MANILA - President Rodrigo Duterte on Wednesday said joint exploration with China in the South China Sea can be likened to co-ownership of the disputed area with the Asian giant.
Duterte has been open to the idea of the Philippines jointly exploring South China Sea with China, a complete departure from the stance adopted by his predecessor Benigno Aquino III.
The Philippines and China have been open to a possible joint exploration, even as Beijing continues to assert its claims to the resource-rich waters.
“Sabi nila, o sige, joint exploration na tayo. Kita mo. Eh kung inasar ko noon, pinagpu-p***** i** ko sila, walang mangyari,” Duterte said in a speech in Marawi City.
“Ngayon offer nila joint exploration ‘di parang co-ownership. Parang dalawa tayong may-ari niyan. Eh ‘di mas maganda ‘yan kaysa away.”
Stressing that the Philippines cannot go to war with China, Duterte recalled how Chinese President Xi Jinping warned during a meeting with him of a possible armed confrontation with the Philippines if Manila presses its claims to the sea.
“Tapos sabi ng Chinese, si Xi Jinping, pag-usapan na lang natin. Sabi ko, ‘No kasi amin ‘yan,’” the President said.
“Sabi niya, alam mo kasi baka magkagulo. ‘Yung pag gulo, ‘yan ang ibig sabihin niyan, giyera ‘yan. So sabi ko, ‘Okay. Pwede ba natin pag-usapan balang araw, at least sa panahon ko?’”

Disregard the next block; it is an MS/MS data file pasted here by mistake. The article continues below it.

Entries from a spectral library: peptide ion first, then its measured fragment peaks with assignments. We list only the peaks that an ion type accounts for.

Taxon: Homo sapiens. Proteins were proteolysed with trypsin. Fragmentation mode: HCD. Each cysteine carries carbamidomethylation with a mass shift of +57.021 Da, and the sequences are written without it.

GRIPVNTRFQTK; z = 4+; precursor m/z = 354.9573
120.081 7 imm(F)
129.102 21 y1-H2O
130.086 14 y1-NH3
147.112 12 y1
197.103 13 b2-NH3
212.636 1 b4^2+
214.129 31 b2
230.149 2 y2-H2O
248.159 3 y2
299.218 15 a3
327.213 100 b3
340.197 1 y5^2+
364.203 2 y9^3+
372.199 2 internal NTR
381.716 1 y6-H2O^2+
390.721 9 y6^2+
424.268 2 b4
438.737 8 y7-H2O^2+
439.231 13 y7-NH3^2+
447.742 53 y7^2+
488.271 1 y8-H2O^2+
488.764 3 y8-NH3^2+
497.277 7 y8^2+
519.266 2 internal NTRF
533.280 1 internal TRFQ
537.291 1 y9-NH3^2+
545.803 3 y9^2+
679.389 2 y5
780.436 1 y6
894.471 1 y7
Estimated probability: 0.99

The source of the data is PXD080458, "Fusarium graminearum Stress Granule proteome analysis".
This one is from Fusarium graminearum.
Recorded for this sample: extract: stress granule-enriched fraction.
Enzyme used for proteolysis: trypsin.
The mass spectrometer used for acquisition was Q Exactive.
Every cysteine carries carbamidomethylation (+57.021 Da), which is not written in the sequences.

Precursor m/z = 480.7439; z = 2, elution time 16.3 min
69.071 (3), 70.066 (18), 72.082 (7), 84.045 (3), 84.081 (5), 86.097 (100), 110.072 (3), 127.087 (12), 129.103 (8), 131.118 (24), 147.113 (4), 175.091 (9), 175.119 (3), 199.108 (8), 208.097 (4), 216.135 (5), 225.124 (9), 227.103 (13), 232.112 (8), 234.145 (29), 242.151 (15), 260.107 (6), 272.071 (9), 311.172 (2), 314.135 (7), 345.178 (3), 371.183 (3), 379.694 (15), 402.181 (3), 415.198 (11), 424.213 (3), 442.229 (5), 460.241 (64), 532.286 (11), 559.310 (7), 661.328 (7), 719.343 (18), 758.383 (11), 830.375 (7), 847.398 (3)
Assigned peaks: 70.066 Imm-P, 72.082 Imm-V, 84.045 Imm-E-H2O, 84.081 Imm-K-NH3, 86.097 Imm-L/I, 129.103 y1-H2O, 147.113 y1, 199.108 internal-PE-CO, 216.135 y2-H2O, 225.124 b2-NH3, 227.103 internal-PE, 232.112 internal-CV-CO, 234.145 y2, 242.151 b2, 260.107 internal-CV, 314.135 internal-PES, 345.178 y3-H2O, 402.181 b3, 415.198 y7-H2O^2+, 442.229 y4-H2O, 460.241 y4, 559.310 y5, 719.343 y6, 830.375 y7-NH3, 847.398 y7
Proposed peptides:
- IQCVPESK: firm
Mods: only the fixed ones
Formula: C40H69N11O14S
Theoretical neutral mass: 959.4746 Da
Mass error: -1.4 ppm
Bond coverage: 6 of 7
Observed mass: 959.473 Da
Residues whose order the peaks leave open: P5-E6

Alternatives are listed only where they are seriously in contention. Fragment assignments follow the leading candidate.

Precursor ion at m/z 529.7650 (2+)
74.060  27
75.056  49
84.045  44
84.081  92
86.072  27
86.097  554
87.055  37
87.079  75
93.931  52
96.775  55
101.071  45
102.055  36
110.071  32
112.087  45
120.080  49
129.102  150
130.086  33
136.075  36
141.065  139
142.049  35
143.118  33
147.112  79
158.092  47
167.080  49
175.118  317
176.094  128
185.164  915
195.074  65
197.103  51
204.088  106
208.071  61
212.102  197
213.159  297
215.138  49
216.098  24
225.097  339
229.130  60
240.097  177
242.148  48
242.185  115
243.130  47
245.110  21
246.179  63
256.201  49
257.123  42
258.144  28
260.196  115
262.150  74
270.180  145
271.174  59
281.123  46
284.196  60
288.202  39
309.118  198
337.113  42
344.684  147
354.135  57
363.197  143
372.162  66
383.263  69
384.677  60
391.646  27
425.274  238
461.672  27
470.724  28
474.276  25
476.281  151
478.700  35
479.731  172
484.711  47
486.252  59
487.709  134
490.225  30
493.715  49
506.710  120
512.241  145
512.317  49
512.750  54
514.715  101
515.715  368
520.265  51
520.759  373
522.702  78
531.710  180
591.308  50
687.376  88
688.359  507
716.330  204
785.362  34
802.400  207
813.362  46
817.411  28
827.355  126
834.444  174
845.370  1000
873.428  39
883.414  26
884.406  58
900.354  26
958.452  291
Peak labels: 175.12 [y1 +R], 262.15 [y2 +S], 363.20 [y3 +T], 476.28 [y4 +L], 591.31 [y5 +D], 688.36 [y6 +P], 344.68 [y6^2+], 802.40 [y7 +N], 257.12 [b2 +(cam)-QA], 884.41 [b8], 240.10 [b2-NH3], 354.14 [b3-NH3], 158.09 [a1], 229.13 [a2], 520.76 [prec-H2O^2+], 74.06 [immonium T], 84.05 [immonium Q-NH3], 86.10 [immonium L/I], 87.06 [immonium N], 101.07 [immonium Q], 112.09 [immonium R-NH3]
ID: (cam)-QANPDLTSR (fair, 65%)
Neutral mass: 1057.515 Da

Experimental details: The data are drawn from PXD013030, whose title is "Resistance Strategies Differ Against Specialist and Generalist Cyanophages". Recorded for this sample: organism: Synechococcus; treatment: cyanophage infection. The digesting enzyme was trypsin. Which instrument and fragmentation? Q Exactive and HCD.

Former Solicitor Florin Hilbay, a Duterte critic, blasted the President’s latest pronouncements on the issue.
“Congress has been moving heaven & earth (hell as well, actually) to find & invent grounds to impeach a Chief Justice,” Hilbay said, referring to the impeachment proceedings against Chief Justice Maria Lourdes Sereno.
“Here's a clear example of culpable violation of the Constitution & betrayal of public trust. The West Phil Sea is exclusively ours. He's giving it away.”
Since assuming power, Duterte has sought to downplay Manila’s South China Sea dispute with Beijing in pursuit of better economic ties with Asia’s largest economy.
China, Vietnam, the Philippines, Malaysia, Taiwan and Brunei have overlapping claims in the South China Sea where $5 trillion in trade goods pass annually. The area is also believed to contain oil and gas reserves.